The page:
Before getting to the merits of Plaintiffs' challenges to the WOTUS rule under the CWA, the Court must first determine what type of judicial review to apply to these claims. The parties sharply disagree on this matter. Plaintiffs couch their arguments against the WOTUS Rule in terms of the Rule violating the CWA and exceeding the Agencies' authority under the CWA, and they contend that the Agencies' interpretation of the CWA in the Rule is not entitled to Chevron deference. See Chevron U.S.A. Inc. v. Natural Resources Defense Council, Inc., 467 U.S. 837, 843 (1984). Intervenor Defendants articulate their defense of the Rule in terms of highly deferential arbitrary and capricious review and assert that the WOTUS Rule is entitled to Chevron deference.

         The Court first determines that the challenge in this case under the CWA is properly characterized as a challenge to the Agencies' authority under the CWA and its interpretation of “waters of the United States.” In other words, the issues under the CWA are those of law and statutory interpretation. As such, Plaintiffs' challenges under the CWA most aptly fall under the APA as claims that an agency action was “in excess of statutory jurisdiction, authority, or limitations, or short of statutory right” rather than claims that the action was “arbitrary, capricious, an abuse of discretion, or otherwise not in accordance with law.” 5 U.S.C. § 706(2)(A), (C). Therefore, the Court must determine if the Agencies' interpretation of the phrase “waters of the United States” exceeded their statutory authority by extending their jurisdiction over waters beyond those which Congress intended the CWA to cover.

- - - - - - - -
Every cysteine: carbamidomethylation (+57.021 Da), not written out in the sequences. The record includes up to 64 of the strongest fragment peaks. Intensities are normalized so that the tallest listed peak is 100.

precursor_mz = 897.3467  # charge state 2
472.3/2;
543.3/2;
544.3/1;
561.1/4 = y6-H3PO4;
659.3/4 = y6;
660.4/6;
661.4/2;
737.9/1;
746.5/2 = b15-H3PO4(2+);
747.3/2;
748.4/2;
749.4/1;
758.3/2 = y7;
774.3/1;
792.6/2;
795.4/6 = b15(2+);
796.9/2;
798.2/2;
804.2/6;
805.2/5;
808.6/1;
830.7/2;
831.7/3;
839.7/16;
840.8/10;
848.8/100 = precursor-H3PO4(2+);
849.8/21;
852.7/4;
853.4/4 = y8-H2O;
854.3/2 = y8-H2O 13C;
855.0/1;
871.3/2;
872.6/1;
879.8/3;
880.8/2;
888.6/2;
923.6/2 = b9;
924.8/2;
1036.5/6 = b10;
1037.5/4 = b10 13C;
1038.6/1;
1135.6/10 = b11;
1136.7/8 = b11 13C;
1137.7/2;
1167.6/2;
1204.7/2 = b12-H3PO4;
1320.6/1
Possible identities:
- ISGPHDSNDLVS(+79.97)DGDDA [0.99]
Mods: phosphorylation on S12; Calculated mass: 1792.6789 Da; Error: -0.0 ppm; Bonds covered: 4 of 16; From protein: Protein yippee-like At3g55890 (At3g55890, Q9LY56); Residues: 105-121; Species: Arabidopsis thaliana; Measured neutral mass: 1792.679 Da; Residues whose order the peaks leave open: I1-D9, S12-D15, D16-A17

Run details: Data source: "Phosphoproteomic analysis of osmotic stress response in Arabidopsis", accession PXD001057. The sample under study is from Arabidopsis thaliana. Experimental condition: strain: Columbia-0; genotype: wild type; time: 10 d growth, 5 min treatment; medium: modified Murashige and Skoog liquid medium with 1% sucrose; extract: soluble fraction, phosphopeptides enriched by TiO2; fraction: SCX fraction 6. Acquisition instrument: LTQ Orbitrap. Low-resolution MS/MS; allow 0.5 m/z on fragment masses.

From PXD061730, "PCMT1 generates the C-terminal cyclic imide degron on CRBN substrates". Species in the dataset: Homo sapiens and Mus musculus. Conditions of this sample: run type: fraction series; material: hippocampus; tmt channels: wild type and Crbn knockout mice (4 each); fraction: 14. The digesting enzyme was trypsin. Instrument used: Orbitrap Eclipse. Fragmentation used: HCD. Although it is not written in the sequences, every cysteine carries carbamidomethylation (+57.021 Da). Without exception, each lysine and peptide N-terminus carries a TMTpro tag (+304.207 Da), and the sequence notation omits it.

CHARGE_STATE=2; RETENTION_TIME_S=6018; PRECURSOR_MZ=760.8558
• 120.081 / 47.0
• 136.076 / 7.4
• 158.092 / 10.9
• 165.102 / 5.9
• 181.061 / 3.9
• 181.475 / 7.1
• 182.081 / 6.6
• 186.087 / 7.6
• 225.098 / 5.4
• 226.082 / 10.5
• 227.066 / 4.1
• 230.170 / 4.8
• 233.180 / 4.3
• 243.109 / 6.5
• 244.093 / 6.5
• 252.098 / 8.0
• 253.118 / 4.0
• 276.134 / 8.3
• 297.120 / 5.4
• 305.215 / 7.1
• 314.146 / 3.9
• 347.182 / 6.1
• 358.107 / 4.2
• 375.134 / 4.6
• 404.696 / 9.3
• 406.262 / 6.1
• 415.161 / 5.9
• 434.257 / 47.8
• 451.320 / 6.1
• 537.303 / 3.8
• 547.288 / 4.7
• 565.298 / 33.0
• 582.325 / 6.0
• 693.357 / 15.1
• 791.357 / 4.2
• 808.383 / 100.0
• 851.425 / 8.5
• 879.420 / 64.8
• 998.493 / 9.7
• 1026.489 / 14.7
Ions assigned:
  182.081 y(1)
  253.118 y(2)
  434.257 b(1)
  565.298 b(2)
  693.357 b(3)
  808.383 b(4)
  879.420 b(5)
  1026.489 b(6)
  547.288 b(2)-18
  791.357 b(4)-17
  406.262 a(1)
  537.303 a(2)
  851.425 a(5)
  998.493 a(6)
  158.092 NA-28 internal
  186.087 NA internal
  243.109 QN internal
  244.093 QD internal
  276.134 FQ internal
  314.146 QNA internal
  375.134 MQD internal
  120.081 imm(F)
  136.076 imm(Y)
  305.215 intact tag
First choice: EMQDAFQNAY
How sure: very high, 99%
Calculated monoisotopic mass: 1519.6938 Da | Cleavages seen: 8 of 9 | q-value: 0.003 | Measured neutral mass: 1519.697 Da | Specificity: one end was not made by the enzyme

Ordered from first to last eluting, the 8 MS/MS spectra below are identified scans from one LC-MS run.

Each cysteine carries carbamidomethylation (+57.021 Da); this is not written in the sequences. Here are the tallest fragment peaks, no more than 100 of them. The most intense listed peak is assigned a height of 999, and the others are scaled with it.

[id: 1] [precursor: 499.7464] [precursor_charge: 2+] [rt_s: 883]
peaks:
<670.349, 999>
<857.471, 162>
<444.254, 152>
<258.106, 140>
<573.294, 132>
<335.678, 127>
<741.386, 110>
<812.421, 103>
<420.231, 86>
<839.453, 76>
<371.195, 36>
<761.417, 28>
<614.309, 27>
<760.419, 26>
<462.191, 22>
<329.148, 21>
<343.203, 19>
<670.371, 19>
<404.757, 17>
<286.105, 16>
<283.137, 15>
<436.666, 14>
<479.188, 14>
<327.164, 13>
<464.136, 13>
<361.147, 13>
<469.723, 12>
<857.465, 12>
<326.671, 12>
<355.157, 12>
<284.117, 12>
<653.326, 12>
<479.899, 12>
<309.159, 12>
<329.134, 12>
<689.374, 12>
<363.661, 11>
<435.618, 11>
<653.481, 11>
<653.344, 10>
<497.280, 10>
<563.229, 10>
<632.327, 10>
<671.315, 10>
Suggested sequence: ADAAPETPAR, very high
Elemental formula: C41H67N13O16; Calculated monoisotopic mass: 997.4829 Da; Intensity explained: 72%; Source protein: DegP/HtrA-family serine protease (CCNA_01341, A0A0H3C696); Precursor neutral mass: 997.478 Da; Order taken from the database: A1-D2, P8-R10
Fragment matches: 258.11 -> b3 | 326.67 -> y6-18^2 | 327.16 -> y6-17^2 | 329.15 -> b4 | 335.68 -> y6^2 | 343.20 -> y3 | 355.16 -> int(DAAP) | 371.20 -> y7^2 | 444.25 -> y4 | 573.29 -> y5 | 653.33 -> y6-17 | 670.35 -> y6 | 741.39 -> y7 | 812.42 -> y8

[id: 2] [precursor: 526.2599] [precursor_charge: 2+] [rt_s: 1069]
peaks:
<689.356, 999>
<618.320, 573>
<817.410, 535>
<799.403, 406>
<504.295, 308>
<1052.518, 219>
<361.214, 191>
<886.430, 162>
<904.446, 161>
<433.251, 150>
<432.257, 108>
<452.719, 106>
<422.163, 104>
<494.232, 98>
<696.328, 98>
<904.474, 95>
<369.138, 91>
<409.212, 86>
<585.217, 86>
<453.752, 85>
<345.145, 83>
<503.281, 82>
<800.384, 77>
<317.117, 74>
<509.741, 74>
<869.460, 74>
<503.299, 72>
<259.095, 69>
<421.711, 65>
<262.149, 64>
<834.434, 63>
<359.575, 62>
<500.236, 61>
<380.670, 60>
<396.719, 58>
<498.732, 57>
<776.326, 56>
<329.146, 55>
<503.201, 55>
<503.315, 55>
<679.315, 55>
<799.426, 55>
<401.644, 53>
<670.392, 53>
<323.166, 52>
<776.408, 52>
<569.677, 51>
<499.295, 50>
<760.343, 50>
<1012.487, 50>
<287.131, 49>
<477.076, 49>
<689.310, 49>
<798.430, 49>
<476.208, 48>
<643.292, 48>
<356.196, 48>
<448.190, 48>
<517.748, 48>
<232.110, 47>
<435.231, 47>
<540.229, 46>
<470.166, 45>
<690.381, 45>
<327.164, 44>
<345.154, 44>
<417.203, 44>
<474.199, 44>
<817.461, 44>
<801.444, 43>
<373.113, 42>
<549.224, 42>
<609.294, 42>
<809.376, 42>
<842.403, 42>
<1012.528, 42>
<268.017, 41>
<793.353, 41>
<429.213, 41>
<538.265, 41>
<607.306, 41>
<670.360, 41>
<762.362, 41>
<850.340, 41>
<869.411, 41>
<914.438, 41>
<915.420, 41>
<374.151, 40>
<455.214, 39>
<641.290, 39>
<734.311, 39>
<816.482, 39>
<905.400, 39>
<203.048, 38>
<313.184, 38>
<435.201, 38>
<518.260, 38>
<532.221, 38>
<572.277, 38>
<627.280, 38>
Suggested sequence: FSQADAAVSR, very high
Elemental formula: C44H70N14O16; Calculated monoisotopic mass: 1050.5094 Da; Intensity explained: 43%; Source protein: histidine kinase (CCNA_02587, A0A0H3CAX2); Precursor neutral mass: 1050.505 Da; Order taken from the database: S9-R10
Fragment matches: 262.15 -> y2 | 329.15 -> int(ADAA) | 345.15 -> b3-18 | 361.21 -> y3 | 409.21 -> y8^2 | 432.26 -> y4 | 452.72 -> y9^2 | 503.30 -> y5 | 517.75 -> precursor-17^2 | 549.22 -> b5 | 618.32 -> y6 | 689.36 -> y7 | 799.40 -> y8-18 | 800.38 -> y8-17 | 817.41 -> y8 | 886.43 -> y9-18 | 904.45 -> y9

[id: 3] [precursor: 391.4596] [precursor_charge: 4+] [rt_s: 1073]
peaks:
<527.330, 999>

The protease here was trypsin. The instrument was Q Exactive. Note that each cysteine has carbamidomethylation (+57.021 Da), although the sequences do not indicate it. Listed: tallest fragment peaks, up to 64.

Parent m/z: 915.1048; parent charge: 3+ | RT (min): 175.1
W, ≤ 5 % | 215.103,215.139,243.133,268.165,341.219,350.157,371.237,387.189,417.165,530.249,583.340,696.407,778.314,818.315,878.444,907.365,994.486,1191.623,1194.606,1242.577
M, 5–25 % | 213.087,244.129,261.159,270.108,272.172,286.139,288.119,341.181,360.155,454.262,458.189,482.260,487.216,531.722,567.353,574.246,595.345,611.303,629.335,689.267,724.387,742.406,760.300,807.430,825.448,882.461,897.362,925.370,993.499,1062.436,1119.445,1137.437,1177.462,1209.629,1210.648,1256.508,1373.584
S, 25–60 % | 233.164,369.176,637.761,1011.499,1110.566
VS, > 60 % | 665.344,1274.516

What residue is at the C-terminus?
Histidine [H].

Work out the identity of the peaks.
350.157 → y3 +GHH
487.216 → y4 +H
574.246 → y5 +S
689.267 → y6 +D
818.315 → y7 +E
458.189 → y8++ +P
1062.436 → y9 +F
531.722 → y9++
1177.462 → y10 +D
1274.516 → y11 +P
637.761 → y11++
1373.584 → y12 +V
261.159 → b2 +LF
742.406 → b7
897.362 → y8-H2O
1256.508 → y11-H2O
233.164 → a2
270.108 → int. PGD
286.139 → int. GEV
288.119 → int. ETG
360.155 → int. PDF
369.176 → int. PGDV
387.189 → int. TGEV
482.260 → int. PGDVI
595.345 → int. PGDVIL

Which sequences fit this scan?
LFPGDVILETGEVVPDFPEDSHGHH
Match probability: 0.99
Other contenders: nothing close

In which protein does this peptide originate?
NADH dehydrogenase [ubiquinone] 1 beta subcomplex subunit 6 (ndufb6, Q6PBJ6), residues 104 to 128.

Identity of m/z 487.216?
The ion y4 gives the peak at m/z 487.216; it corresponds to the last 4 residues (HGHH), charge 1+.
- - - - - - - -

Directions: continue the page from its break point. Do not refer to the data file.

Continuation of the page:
Because this case involves the Agencies' interpretation of the CWA, it invokes the well-known Chevron deference standard. See Chevron, 467 U.S. at 843. The Chevron doctrine can be summarized as follows:

First, applying the ordinary tools of statutory construction, the court must determine whether Congress has directly spoken to the precise question at issue. If the intent of Congress is clear, that is the end of the matter; for the court, as well as the agency, must give effect to the unambiguously expressed intent of Congress. But if the statute is silent or ambiguous with respect to the specific issue, the question for the court is whether the agency's answer is based on a permissible construction of the statute.